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    (Original post by OllieLeake93)
    A couple of days ago I signed up with William Hill after I had enjoyed watching a friend play poker. I've been playing roulette over the last couple of days. To start with I made £30 and walked away and then the next morning I lost a bit of that and left. Later that I day I won more until I was about £60 on top. However I don't know what has happened to me today, Since I had such large winnings I was betting higher amounts of money. I started with £20 bets and ended up with nearly £50 bets to cover the bets that I lost.

    However my bets have become out of hand and I have now ended up £500 down. I still have money in my bank so i'm not likely to go into debt with my bank but I just feel so depressed that I let this happen to me as i'm usually very, very careful with my money. I have contacted William Hill to see if there is anything they would do but I wouldn't be surprised if they don't.

    I'm not after much from anyone reading this thread - I feel like I need to tell people as I would be too embarrassed to tell my parents or girlfriend but they don't see my bank statements so they won't find out.

    It will take me about 2 months to earn this money back but I realise my mistake and plan on closing my account with William Hill and not gambling again.

    mate if you understood the probability of gambling games like roulette you'd never put in another pound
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    (Original post by gijops)
    mate if you understood the probability of gambling games like roulette you'd never put in another pound
    The kids on a private island sipping champagne, we are the ones hustling out here for ££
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    (Original post by DaveSmith99)
    Yeah its possible to make money in sports betting, but its much more of a risk, I know good gamblers who have lost thousands sports betting as sport can be so wildly unpredictable. If you know what you're doing with poker though you can just sit back, play tight, get your money in good and play the maths.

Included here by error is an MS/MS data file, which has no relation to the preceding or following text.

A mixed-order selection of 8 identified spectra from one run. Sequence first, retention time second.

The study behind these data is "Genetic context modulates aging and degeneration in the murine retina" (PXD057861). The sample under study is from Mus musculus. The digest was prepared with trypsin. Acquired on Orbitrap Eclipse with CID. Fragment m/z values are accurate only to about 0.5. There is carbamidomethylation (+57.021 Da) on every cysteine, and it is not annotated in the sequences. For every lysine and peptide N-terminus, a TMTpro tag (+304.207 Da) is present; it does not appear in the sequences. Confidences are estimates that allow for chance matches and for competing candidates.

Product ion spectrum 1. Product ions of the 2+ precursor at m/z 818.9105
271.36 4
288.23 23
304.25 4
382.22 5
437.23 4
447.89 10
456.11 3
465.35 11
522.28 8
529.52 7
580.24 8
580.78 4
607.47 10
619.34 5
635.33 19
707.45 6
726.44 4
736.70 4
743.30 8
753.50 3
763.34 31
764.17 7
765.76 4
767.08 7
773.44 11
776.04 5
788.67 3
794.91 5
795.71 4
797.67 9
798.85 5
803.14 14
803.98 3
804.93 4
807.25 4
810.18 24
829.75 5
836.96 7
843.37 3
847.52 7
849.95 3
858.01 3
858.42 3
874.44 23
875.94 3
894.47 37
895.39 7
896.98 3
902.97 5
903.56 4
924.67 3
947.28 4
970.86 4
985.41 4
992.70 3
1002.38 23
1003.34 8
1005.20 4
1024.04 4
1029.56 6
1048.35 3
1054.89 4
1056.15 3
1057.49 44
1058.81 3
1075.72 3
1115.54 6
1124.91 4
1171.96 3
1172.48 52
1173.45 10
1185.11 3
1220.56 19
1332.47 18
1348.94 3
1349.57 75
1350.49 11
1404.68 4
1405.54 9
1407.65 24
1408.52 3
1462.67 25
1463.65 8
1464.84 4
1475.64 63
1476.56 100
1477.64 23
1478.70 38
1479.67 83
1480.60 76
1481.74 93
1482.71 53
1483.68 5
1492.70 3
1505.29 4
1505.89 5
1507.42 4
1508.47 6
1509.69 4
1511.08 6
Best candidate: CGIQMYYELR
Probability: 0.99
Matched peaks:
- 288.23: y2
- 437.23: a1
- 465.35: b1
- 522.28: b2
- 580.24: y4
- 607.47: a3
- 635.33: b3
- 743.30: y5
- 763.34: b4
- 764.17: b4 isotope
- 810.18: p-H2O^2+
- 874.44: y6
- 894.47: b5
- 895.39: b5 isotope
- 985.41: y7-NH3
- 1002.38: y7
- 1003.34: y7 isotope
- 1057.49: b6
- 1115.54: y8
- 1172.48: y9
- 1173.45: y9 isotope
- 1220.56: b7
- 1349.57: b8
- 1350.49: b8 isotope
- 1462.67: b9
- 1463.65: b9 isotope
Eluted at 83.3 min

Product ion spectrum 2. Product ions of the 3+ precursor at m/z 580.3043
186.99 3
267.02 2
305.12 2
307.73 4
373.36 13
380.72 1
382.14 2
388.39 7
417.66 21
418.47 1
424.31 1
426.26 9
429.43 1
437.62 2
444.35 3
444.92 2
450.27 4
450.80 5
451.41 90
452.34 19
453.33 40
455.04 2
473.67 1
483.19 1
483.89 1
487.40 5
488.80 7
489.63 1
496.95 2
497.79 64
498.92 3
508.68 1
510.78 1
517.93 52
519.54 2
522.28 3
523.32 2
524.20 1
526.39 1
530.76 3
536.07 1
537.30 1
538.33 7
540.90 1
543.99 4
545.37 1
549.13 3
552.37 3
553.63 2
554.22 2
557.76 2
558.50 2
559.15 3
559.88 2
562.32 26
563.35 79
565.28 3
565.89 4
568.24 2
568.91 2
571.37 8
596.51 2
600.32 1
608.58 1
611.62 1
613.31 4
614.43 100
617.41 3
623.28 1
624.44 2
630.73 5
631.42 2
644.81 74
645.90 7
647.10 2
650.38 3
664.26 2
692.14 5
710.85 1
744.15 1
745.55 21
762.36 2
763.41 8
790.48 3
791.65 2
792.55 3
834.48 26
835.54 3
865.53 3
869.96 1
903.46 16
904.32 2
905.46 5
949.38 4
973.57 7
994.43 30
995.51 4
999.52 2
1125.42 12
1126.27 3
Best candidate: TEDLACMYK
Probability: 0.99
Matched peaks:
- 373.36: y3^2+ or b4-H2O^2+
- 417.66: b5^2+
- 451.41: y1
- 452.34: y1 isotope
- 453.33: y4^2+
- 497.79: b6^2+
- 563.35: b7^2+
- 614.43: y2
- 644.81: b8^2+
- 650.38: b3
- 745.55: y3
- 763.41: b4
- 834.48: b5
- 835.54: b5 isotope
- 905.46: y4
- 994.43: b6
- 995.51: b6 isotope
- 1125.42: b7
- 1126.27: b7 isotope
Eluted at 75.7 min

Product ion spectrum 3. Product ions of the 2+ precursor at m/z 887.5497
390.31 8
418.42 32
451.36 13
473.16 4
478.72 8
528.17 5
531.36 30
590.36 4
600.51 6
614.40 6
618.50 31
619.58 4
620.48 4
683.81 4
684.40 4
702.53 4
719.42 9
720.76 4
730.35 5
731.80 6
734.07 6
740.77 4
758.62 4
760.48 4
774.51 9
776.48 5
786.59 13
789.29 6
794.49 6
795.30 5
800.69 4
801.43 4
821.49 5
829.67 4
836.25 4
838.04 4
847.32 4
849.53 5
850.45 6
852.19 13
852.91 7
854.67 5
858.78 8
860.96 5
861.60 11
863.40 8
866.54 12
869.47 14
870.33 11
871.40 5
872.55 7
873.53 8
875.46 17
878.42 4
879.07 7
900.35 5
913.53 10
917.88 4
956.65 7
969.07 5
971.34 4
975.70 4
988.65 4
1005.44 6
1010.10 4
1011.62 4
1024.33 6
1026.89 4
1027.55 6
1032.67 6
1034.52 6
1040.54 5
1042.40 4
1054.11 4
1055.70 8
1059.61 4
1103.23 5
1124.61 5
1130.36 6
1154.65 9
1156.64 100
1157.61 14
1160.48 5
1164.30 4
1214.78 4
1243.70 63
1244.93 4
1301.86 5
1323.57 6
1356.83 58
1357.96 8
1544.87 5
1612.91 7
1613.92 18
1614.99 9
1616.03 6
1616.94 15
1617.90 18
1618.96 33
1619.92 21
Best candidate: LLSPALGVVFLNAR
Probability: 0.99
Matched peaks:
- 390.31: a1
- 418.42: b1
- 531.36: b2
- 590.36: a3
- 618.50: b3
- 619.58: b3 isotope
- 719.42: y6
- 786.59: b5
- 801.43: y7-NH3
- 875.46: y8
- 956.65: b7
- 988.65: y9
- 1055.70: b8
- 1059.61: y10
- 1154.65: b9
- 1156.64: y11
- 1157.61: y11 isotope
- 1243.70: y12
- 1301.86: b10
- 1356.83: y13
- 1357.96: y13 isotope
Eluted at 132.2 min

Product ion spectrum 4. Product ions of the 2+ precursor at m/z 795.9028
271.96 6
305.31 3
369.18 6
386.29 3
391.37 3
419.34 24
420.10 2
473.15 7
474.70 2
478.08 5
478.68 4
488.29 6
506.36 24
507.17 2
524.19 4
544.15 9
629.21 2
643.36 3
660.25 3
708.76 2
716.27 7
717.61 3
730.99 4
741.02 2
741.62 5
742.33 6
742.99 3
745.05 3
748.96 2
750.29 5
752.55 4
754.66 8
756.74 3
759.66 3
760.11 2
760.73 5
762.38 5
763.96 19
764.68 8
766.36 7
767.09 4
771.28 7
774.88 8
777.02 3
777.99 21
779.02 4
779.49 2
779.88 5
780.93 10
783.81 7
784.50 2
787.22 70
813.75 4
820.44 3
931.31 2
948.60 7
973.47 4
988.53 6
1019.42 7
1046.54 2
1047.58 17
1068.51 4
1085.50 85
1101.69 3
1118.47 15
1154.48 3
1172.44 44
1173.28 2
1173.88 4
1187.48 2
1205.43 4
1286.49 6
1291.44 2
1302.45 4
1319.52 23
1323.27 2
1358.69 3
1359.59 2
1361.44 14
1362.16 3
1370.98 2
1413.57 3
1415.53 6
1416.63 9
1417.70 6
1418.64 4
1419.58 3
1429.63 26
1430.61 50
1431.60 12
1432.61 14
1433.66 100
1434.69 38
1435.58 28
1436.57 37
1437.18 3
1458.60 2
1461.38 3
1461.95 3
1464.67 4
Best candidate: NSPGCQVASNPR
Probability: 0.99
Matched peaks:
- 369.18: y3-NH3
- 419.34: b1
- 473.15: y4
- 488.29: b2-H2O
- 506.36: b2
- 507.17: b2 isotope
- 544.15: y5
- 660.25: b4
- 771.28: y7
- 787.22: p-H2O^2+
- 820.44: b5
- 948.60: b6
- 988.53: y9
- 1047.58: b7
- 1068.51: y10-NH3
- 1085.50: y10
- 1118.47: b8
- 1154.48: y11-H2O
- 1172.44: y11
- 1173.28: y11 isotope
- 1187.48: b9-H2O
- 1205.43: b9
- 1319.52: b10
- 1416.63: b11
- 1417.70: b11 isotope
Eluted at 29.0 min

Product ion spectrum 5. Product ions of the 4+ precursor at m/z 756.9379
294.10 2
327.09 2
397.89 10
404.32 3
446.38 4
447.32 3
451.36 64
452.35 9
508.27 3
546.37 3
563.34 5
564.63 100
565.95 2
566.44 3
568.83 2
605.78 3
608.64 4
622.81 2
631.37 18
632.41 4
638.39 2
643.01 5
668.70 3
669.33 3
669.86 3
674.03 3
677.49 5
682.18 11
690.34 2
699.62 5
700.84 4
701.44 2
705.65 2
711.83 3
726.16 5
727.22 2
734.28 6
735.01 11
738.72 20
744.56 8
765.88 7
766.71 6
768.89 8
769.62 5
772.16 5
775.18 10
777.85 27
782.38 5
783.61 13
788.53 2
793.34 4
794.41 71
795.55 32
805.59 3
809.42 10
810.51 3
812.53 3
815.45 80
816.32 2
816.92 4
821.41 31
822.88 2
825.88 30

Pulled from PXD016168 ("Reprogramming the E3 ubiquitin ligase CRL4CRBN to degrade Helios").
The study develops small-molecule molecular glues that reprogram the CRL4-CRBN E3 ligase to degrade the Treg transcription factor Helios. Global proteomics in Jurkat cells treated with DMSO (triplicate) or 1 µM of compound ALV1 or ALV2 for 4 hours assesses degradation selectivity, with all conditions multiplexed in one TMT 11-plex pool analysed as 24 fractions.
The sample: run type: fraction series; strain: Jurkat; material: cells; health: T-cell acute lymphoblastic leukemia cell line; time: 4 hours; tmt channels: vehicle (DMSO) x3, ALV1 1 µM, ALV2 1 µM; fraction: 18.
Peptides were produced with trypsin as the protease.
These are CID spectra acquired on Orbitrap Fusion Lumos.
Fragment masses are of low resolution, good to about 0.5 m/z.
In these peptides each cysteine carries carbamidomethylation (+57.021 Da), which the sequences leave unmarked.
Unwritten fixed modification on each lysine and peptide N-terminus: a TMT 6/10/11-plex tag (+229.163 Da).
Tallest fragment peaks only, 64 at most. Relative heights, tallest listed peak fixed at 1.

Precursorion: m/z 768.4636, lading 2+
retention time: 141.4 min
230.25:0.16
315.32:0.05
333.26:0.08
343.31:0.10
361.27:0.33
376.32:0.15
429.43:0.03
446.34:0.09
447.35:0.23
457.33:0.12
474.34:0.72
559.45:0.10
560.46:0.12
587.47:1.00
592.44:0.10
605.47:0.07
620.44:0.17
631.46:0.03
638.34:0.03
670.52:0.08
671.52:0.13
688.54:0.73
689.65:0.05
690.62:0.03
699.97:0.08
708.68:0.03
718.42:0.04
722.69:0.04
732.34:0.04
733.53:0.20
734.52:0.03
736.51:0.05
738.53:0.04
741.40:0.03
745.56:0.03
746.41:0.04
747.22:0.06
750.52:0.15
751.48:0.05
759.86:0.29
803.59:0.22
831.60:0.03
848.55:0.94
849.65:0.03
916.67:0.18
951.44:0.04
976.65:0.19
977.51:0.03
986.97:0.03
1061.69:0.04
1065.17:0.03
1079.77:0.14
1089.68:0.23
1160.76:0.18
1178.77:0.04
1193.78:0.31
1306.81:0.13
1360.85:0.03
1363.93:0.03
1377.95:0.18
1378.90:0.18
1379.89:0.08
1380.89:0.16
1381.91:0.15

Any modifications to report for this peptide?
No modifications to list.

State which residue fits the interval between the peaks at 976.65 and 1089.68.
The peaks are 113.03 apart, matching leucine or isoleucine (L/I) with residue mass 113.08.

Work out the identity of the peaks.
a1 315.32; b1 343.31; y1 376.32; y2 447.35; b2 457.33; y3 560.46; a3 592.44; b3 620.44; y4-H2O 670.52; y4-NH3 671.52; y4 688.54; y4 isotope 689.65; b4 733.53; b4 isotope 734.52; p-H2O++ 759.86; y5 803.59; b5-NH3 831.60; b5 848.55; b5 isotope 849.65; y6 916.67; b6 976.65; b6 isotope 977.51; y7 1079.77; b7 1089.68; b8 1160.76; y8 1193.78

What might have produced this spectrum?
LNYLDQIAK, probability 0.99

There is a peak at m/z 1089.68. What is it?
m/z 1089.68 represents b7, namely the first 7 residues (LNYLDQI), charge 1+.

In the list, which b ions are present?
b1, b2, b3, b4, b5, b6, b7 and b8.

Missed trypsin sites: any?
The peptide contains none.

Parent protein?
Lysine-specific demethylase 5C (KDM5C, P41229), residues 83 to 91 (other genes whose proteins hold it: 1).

its not 2005 anymore. the poker landscape has vastly changed. the tables are full of solid, tight players and people arent spewing their money about like they used to. if you're playing tight and the rest of the table is playing tight, you will just be passing blinds around and trading coolers. you need to have more to your game than tight play and value betting big hands to beat todays game.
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    (Original post by pane123)
    Well I'm calling it a night as I'm up early to catch the early prices. Good luck.

    I'll be back on at 16:25 tomorrow to edit my post if Chicago Grey doesn't win. I'll just change "Chicago Grey" to the name of the winner and everyone will think I'm a betting king.

    Then I'll delete this post.
    As your betting on Chicago grey e/w, I will too.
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    (Original post by fat_hobbit)
    As your betting on Chicago grey e/w, I will too.
    Did I mention that I don't think I've ever picked the winner in the Grand National?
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    (Original post by pane123)
    Did I mention that I don't think I've ever picked the winner in the Grand National?
    Nope.



    Too late, bets been place.

    4 quid riding on it.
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    (Original post by SloaneRanger)
    Have you also noticed that quite a significant number of the best poker players are actually ex tcg players that under the concept of game theory.....i.e. ex Magic the Gathering, Yu-Gi-Oh, Pokemon.....

    http://sports.espn.go.com/espn/poker...ary&id=4259905

    Old article, but if you can't deal with high pressure situations give up....if you have no concept of winning.... give up..... professional gamblers can deal with high pressure.
    I didn't know that, but I was decent at MTG when I played in school. Well I was good compared to my friends, went to one competition and placed in the prizes. Never played Pokemon or YuGiOh.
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    (Original post by Movember)
    its not 2005 anymore. the poker landscape has vastly changed. the tables are full of solid, tight players and people arent spewing their money about like they used to. if you're playing tight and the rest of the table is playing tight, you will just be passing blinds around and trading coolers. you need to have more to your game than tight play and value betting big hands to beat todays game.
    Hold'em is yes, 5/10 Omaha Hi-lo is where all the real grinders are nowadays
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    (Original post by Movember)